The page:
“The website of international New York and London based celebrity photographer Jason Bell.”

I don’t know about you… But the tagline celebrity photographer sounds silly to me….I mean the idea of being one… Although, the way the PJ industry is going, I guess a lot of so called PJs are going to have to do celebrity photography too… now… or soon… Just have to read the quote from Mary Ellen Mark in yesterday’s post…Don’t get me wrong though… I think Bell’s work is great… it’s just thinking about this celebrity obsessed culture of ours  can get a bit depressing at times..

This is also for Sunday…

Tutorials – Gizmodo: Here’s A Way To Make Your iPhone 4 Really Look Like A Leica Camera (Gizmodo: August 2010)

Features and Essays – Francesco Zizola: Sarino Damiano (NOOR: August 2010)

Features and Essays - Kadir van Lohuizen: Gaza Water Scarcity (NOOR: August 2010)

Powerful piece of multimedia…

Features and Essays – MediaStorm (Laurentiu Diaconu-Colintineanu, Natasha Elkington, Leah Thompson): Exodus (MediaStorm: August 2010) Exodus tells the story of Diana Ortiz, 45, who spent over half her life in prison.

Features and Essays - James Whitlow Delano: The Changing Face of Sumo Wrestling (TIME: August 2010)

Photographers - James Whitlow Delano

Features and Essays – Ben Lowy: The Fish Are Flying — Literally — at the Redneck Fishing Tournament (TIME: August 2010)

Editorial Photographers UK are now on Twitter and they are mad: “Outrageous copyright grab by photographic body who should know better” .. Feeding off the Corpse of Photojournalism…. Naughty naughty LPA

About Aisha portrait still…Do have a read of this…

Articles – The Vigilante Journalist: The Face That Launched a Thousand Drones? (The Vigilante Journalist: August 2010)

….And then listen to Jodi Bieber talk on CBC…

Interviews - Jodi Bieber (CBC: August 2010) audio

TwitterICP Store

TwitterICP Museum

TwitterAndy Levin

Photographers - Siddharth Jain

Tammy.. how the hell do you find these???? The Bismarck Tribune ?!?!?!?  Articles - The Bismarck Tribune: The last roll: Photos of DeNiro, Brooklyn, India send off Kodachrome (The Bismarck Tribune: August 2010)

Did you know that: “Established in 1873, the Bismarck Tribune is the official newspaper of the state of North Dakota, county of Burleigh and city of Bismarck. It is published daily.” ?  No. I didn’t know it either.

No links on Monday… I’m gonna sort out the archive instead..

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I’m in awe for this work. Not only for the photos, which are amazing, but also for the story behind making them…

Features and Essays – Tomas van Houtryve: North Korea: Secrets and Lies (VII Network: July 2010)

Features and Essays – Marco Di Lauro: Niger Food Crisis (Reportage by Getty Images: July 2010) To donate to UNICEF, visit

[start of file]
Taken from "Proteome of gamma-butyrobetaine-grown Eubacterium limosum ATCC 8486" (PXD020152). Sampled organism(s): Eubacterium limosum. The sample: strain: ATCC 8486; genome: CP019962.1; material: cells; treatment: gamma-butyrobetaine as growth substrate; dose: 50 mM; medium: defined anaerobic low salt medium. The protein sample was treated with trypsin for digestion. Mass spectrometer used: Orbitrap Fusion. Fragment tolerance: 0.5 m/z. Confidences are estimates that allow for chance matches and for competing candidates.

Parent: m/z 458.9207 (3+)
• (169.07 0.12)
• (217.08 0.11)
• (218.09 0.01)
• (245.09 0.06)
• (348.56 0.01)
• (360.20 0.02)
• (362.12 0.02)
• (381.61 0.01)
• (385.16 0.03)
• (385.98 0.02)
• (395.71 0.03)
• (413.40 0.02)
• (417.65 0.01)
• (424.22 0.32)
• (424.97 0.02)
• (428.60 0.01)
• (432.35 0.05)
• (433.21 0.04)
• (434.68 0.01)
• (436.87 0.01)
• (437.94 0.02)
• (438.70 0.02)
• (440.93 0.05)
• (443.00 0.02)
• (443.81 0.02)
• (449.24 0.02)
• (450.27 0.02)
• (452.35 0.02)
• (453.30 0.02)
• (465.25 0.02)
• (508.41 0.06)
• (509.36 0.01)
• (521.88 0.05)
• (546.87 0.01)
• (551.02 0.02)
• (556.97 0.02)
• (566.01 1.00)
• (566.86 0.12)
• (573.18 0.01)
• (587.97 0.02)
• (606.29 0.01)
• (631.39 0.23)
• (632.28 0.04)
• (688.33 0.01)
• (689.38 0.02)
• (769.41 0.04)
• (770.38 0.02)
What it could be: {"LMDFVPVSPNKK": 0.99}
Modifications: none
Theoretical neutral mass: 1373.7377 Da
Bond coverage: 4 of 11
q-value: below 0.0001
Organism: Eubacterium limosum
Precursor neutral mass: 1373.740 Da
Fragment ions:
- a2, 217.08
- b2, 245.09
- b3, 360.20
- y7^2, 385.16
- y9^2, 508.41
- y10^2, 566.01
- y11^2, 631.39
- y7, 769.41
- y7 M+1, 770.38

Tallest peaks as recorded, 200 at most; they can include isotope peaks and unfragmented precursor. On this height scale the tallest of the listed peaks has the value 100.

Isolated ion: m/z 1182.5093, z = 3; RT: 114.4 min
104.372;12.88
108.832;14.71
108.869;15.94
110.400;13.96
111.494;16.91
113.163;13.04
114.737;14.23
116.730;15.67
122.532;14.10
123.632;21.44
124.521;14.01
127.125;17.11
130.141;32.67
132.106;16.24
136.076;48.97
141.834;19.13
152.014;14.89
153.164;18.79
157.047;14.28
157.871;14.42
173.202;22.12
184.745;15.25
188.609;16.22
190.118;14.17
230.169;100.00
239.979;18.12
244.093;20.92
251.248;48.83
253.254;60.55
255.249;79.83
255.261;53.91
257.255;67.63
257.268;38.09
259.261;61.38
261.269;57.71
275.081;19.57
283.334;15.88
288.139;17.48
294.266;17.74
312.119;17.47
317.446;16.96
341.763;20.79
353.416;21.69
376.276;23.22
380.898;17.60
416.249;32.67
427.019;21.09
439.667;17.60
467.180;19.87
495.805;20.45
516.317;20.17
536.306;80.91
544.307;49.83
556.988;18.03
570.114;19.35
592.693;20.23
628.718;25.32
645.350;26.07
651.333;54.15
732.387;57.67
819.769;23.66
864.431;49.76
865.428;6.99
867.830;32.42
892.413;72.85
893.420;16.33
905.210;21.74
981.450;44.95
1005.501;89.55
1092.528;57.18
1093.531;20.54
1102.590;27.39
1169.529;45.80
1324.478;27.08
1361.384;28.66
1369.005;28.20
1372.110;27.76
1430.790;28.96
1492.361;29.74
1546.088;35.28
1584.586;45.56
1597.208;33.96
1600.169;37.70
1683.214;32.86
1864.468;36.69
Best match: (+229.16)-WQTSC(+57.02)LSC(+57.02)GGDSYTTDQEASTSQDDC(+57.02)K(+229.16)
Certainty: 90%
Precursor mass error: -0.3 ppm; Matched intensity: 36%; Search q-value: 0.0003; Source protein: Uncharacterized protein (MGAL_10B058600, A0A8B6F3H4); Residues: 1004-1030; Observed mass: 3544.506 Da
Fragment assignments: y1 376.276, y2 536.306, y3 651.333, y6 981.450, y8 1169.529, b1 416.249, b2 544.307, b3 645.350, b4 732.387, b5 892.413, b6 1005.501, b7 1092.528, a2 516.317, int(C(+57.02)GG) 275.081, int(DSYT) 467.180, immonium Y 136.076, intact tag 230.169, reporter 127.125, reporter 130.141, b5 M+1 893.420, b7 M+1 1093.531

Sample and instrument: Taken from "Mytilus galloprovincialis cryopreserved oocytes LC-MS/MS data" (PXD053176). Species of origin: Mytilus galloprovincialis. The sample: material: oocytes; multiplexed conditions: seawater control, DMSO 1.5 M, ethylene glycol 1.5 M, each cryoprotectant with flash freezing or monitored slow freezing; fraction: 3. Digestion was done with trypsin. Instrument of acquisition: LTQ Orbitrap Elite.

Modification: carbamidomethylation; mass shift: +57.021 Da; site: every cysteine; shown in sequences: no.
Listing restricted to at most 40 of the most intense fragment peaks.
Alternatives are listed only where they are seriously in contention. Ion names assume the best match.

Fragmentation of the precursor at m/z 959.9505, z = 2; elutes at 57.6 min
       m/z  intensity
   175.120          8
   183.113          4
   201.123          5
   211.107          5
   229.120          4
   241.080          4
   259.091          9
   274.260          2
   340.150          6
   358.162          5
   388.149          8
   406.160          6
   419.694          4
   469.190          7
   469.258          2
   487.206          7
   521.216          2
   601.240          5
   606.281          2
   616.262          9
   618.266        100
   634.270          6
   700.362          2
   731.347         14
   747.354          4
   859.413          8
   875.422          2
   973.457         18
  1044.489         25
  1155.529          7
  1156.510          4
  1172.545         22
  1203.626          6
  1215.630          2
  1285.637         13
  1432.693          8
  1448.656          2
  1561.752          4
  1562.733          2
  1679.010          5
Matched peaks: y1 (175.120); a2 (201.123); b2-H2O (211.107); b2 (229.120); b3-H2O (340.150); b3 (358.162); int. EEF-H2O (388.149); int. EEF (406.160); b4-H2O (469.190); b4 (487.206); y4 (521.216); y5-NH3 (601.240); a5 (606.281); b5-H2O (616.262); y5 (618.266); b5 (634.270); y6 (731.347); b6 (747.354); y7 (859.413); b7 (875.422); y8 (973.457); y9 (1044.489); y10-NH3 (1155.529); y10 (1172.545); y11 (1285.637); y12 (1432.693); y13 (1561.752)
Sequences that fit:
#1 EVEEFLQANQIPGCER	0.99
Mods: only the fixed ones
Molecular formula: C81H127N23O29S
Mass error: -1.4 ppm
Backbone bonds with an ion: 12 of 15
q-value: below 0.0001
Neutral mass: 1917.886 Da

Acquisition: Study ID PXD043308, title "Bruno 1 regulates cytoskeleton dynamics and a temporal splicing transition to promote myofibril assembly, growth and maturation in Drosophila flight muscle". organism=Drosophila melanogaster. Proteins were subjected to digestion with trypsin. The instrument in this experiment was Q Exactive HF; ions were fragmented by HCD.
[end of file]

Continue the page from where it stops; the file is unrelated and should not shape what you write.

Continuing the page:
Features and Essays – Philip Blenkinsop: The Ark (NOOR: 2010) Philip Blenkinsop went to Bangladesh for the quarterly ‘Dispatches’ in February and March of 2009.

Features and Essays – Damon Winter: Park vs. Park (NYT: July 2010) Which is better: Central Park or Prospect Park?

Features and Essays – Kuni Takahashi: Training Soldiers in Pakistan (NYT: July 2010)

Features and Essays – Matt Lutton: Unending Divisions of the Bosnian War (NYT Lens: July 2010)

Videos – Ed Kashi: Three (VII: July 2010) An adaption from his book Three

Videos - Ed Kashi: Curse of the Black Gold (VII: July 2010)

Interviews - Ed Kashi (ABC News: 2010)

InterviewsDoug Pensinger : “We want to capture every moment of the game” (BJP: July 2010) “Doug Pensinger is one of the 39 photographers Getty Images sent to South Africa to cover the 2010 FIFA World Cup. Ahead of the Spain-Holland final, he answered our questions about being on the side of the pitch for the world’s most watched sporting event”

TwitterCanon Camera

TwitterLeica Rumours

Photographers - Bob Sacha

PhotographersAndrew L Moore

Interviews - Andrew L Moore : Detroit Disassembled (Western Reserve Public Media)

Interviews and Talks – CBC: The Aftermath Project (CBC: July 2010) “Hour One: The Aftermath Project – Have you ever wondered what happens when the war has ended, the crisis has passed and the story disappears from your newspaper, radio or TV? Prying reporters may have taken their notebooks and microphones and cameras and moved on – but the story doesn’t just end. This week you’ll hear from two photojournalists who have taken on a challenging assignment – to cover the forgotten stories, the stories major news organizations no longer have time and space or money for. It’s called ‘The Aftermath Project’ – dedicated to telling the other half of the story”

Not really much of an article this Vogue piece, but a good excuse to put a tiny Salgado photo here…

Exhibitions – Vogue Italy: Engaged Observers at the Getty Museum (Vogue Italy: 2010)

Articles - Robert Benson: Why Video Won’t Replace Stills (Robert Benson blog: July 2010)

Articles - Reuters blog: SA Photographer Siphiwe Sibeko looks back at World Cup (Reuters: July 2010) (via @corinne_perkins )

I have to admit something…. I kinda dislike this feature:

Features and Essays – Jocelyn Bain Hogg: World Cup in a Small Room (VII Magazine: 2010)